I would like to compute the Fisher information of an Ornstein-Uhlenbeck process $X_t = Y_t - \beta Z_t$ where $Y_t$ and $Z_t$ are two time-series.

My log-likelihood function in this case is:

$$\mathcal{L}(\mu, \lambda, \hat{\sigma}, \beta)=\sum_{i=1}^{n} \log f\left(X_{i} X_{i-1} ; \mu, \lambda, \beta, \sigma\right)$$ $$=-\frac{n}{2} \log (2 \pi)-n \log (\hat{\sigma}) -\frac{1}{2 \hat{\sigma}^{2}} \sum_{i=1}^{n}\left[(Y_{i} - \beta Z_{i})- (Y_{t-1} - \beta Z_{t-1}) e^{-\lambda \delta}-\mu\left(1-e^{-\lambda \delta}\right)\right]^{2}.$$


$$ \hat{\sigma}^{2}=\sigma^{2} \frac{1-e^{-2 \lambda \delta}}{2 \lambda}. $$

The Fisher information is defined as:

$$ \mathcal{I}(\theta)=\mathrm{E}\left[\left(\frac{\partial}{\partial \theta} \log f(X ; \theta)\right)^{2} \mid \theta\right]=\int\left(\frac{\partial}{\partial \theta} \log f(x ; \theta)\right)^{2} f(x ; \theta) d x $$

or equivalently (if the log-likelihood is twice differentiable):

$$ \mathcal{I}(\theta)=-\mathrm{E}\left[\frac{\partial^{2}}{\partial \theta^{2}} \log f(X ; \theta) \mid \theta\right] $$

where $\theta$ is a vector of my four parameters $\mu, \lambda, \hat{\sigma}, \beta$.


Question: Obviously I have to take partial derivatives w.r.t to each parameter, once or twice depending which version of Fisher information I use. However the computation easily becomes massive, where partial derivatives are extremely long.

What is the right way to do this since it does not seem feasible to take partial derivatives by hand here?

Thank you

  • $\begingroup$ Do you need analytical formulas? If not, eg you are implementing this for computational methods, you may want to use auto differentiation packages $\endgroup$ – Cam.Davidson.Pilon Apr 18 at 21:16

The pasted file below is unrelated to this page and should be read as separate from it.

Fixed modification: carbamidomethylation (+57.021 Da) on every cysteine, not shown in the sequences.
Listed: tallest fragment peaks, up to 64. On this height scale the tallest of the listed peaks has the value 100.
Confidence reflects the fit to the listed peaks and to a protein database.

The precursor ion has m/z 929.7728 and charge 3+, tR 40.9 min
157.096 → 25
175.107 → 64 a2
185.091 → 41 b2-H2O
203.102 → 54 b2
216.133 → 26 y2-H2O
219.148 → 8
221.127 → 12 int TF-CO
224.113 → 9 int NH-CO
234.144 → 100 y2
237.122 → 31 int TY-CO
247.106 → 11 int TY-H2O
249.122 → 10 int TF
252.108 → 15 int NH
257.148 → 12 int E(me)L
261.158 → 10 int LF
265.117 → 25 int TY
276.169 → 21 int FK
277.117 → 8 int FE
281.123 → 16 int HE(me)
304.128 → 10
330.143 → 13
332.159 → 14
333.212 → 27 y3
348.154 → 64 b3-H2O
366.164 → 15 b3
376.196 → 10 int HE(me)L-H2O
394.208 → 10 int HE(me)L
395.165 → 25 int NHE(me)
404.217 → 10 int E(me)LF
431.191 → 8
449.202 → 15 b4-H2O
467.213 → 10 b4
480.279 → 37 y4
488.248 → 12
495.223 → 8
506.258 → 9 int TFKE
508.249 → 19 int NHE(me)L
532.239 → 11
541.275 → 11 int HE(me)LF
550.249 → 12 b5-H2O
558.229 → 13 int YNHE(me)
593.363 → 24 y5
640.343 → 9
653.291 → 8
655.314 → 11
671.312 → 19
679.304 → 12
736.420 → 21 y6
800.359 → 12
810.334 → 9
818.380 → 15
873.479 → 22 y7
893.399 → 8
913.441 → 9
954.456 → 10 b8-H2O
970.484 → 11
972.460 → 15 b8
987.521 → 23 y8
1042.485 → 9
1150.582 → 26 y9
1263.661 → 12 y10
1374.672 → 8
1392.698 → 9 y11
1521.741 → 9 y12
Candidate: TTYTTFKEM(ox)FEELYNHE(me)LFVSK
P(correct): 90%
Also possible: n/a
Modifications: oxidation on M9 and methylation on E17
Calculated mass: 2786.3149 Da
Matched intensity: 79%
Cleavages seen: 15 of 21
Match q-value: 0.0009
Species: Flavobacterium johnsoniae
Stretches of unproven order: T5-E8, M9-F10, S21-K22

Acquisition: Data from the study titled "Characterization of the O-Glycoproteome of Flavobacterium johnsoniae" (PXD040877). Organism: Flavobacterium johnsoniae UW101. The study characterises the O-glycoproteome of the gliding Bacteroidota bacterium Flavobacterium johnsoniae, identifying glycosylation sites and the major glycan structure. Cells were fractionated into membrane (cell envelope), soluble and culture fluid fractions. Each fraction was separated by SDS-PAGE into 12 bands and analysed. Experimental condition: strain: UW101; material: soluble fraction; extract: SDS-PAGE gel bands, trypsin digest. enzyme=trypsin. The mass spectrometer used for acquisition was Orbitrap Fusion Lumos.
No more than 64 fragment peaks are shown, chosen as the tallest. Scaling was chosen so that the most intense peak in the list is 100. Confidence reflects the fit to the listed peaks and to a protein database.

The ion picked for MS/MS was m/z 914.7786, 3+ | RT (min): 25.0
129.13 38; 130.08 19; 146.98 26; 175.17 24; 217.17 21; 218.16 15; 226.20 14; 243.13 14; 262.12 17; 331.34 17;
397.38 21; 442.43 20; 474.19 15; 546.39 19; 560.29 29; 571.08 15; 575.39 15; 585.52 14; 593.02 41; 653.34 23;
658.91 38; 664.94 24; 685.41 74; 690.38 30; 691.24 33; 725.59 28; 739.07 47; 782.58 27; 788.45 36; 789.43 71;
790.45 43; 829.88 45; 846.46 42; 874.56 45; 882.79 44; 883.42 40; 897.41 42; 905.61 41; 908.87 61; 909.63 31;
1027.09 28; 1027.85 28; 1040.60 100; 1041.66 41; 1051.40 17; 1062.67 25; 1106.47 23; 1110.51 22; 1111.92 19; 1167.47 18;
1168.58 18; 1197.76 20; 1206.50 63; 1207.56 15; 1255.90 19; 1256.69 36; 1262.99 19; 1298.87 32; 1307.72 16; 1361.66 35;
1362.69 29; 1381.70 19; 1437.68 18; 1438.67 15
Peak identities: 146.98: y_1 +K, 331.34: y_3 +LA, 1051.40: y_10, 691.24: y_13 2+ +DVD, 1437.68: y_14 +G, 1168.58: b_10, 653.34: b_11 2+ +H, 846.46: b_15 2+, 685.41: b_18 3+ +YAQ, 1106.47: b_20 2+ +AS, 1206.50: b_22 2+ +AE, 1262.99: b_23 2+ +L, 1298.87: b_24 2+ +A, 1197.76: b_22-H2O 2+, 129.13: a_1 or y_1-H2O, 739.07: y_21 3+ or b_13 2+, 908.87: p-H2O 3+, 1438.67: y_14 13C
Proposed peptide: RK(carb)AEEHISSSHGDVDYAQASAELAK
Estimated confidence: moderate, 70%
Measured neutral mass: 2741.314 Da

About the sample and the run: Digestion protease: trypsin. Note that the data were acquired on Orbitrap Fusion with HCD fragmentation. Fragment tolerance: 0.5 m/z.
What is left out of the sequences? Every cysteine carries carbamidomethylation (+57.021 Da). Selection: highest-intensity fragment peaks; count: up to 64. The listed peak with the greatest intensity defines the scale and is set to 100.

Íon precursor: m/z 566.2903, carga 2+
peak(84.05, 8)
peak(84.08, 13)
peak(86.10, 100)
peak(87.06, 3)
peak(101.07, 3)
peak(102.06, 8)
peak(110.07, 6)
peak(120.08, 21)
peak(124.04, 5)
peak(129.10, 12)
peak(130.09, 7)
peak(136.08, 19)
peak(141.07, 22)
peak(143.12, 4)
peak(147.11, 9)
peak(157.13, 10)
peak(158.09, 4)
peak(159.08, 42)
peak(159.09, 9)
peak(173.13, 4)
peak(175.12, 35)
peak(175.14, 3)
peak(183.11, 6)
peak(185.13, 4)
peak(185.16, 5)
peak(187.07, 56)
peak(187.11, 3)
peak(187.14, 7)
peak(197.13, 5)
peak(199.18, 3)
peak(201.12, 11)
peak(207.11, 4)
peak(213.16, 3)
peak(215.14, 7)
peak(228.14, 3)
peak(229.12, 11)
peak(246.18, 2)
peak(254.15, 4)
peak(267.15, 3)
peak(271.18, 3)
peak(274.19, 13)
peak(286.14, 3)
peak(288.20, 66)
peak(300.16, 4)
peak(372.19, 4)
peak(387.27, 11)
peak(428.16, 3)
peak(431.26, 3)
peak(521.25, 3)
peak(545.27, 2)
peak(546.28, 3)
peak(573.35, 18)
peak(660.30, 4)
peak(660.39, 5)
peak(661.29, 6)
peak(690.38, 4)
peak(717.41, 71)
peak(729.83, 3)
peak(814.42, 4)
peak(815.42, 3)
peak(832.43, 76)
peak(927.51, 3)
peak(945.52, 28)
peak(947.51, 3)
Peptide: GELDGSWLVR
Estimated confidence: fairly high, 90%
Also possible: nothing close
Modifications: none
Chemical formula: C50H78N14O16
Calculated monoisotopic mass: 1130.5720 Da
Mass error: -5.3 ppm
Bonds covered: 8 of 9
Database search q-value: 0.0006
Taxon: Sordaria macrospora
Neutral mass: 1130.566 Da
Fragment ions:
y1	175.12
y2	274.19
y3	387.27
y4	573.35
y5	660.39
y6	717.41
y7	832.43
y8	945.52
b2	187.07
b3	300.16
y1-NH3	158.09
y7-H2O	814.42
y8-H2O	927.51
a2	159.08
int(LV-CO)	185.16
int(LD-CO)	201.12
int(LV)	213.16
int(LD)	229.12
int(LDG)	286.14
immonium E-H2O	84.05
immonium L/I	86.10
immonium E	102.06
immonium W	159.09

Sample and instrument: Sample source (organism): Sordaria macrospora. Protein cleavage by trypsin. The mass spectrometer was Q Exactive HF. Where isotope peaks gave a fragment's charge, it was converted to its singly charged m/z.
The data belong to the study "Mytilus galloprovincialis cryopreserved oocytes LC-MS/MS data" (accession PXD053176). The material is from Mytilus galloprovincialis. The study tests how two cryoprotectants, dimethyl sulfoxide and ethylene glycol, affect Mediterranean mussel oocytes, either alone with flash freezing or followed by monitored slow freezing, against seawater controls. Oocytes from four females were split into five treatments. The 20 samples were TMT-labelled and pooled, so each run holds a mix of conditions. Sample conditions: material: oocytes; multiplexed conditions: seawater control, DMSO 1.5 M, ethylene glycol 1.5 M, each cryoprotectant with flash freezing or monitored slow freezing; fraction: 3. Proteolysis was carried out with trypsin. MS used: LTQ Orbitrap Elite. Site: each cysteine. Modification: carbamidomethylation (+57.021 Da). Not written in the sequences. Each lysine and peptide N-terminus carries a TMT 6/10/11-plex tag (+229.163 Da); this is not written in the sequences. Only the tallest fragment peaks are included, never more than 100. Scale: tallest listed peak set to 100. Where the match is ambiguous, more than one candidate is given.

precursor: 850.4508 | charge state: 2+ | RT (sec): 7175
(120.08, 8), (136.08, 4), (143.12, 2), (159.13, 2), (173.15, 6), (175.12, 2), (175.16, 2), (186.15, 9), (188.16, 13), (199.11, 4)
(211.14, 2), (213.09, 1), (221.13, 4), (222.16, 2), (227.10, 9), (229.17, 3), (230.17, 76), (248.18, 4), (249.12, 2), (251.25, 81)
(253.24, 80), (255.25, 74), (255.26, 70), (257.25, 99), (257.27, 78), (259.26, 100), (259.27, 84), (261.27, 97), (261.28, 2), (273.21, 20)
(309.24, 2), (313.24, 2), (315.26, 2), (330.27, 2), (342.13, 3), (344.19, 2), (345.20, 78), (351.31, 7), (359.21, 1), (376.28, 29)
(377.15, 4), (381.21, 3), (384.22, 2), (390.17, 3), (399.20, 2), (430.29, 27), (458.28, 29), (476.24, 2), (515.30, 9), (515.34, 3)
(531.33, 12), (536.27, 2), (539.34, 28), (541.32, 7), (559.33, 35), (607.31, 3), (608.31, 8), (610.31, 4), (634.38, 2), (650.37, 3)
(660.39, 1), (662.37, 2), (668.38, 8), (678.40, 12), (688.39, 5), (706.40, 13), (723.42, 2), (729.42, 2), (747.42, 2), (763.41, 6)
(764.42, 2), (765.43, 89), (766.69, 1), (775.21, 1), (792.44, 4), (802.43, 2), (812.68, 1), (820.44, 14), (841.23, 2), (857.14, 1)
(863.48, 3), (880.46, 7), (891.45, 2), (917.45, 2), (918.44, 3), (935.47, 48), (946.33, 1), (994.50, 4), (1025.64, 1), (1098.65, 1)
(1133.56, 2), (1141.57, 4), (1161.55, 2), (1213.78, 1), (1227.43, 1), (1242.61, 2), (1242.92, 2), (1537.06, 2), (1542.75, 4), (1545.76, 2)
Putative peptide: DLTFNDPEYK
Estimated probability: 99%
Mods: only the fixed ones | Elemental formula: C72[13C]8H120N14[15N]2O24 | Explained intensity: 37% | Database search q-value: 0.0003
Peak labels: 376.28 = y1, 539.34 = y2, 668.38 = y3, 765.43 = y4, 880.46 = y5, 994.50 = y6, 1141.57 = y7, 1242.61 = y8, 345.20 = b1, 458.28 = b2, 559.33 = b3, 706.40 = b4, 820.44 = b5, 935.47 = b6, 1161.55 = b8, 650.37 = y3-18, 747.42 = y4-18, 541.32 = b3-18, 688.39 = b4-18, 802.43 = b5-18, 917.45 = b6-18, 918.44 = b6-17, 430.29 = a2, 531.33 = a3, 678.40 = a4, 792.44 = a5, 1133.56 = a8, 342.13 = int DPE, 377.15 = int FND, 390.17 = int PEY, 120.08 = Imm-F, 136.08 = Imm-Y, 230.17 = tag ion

• $\begingroup$ @Cam.Davidson.Pilon I did want to write a short document with the formulas and tried using Sympy but its output is a bit all over the place. Do you have any recommendations for the auto differentiation packages, even if only for computational purposes rather than analytical formula? $\endgroup$ – MilTom Apr 18 at 21:34
  • $\begingroup$ I like Python's autograd - very light weight and easy to get started. w.r.t. the document with formulas, here are some questions to think about - do you think analytical formulas, as messy as they are, are doing to be useful to the reader? What do you expect the reader to do with them? $\endgroup$ – Cam.Davidson.Pilon Apr 19 at 0:18
  • $\begingroup$ As I understand your model is for the response $Y_t$; $Z_t$ is a covariate and $X_t$ is the OU noise. You can put this model in state-space (SS) form allowing to filter, smooth and predict. The log-likelihood writes as the sum of an initial term and a sum of squares of the innovations. By differentiating the SS matrices w.r.t. to the parameters you can differentiate each term in the log-likelihood. The computations are made in linear time. See Sec. 3.4 of Andrew Harvey's book Forecasting, Structural Time Series Models and the Kalman Filter. $\endgroup$ – Yves May 3 at 13:34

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